BAE Systems was reported to have teamed up with an unnamed game design company to create instructional videos on the correct use of the ventilators for NHS staff.
Donating Face Shields
Further supporting the NHS, BAE Systems has donated over 120,000 face shields – a vital component of Personal Protective Equipment (PPE) I order to protect NHS staff in the fight against Coronavirus. Employees in the Air sector, who normally produce parts for combat aircraft including Eurofighter Typhoon, and our Submarines business have been 3D printing parts for the newly designed face shields. Meanwhile, the company has been sourcing tens of thousands of additional face shields through its supply chain and then distributing these free to the NHS. By the end of April, the company expected to have delivered more than 120,000 face shields to the NHS this month. In relation to the production and distribution of Face shields BAE Systems Technology Director, Dave Short was quoted as saying earlier this month that:
“We’ve all been moved by the personal bravery of those working in the NHS who face the virus close up every day, so we wanted to help in any way we could. Our employees heard about the need for face shields, so we looked for the quickest way to get effective products to users.
“At the same time as talking to suppliers, colleagues from our Technology team and our Air sector joined forces to design and manufacture our first 3D printed face shield in less than 24 hours. We kept in constant dialogue with our NHS contacts to ensure this met their requirements and had the first shields with them in less than two days. We’ve already delivered the first batch of 3D printed face shields, but to really make a difference, our supply chain is manufacturing a further 120,000 face shields to their own designs. More than 20,000 face shields are already on their way to locations around the country, with the remaining face shields set to be delivered to the NHS this month.”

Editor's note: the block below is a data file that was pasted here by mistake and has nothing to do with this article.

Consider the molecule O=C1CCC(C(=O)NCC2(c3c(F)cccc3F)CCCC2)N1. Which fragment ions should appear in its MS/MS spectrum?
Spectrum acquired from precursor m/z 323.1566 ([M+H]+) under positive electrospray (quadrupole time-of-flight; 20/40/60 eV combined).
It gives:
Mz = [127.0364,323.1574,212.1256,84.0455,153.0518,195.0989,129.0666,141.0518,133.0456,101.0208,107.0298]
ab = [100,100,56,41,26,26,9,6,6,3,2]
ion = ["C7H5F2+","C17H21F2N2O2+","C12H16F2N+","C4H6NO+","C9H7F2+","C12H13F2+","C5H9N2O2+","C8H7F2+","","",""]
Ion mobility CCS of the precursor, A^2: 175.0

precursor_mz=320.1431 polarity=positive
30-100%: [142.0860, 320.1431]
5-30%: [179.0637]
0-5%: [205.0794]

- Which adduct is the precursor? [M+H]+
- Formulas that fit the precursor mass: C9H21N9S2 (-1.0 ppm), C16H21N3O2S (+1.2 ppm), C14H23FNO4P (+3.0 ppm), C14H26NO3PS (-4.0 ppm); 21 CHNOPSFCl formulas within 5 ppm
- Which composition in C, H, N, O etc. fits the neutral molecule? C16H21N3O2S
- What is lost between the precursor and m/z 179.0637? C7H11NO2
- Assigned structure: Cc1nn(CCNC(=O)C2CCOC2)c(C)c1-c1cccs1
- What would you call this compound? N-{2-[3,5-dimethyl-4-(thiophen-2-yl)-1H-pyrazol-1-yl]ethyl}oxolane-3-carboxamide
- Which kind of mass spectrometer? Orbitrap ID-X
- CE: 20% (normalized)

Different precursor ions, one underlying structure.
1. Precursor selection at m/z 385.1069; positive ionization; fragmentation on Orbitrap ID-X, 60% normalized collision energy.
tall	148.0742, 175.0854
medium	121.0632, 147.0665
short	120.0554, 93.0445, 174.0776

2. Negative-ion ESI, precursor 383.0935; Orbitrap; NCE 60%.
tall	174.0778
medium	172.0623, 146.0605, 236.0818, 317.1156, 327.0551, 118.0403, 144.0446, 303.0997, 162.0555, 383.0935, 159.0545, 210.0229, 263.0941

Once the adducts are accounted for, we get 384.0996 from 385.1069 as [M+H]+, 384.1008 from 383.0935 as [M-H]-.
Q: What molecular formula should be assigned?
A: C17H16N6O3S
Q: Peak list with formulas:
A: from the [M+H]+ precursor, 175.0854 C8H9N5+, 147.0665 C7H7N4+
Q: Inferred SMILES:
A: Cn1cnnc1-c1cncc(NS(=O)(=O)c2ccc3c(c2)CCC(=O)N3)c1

Subject to Government approval, in line with industry regulations issued on 4 April, BAE Systems announced that it planned to scale up production of its 3D printed face shield in order to deliver around 10,000 single-use visors with a smaller number of re-usable head straps over the coming weeks. Apart from donating these to the NHS the company also confirmed at the time that a number of other projects are underway as employees across the business continue to look at ways to help the country at this difficult time.
Earlier this month the ‘Evening Mail’ reported that BAE Systems has fitted for, and delivered to, personal protective equipment to staff members operating the St Mary’s Hospice in Ulverston. The equipment will allow staff to continue providing palliative care to patients in their charge. Phil Myerscough from BAE Systems Submarines was reported as saying that “Face Fit Testing is a requirement to ensure that Respiratory Protective Equipment (RPE) issued to an individual is suitable and capable of providing them with appropriate protection.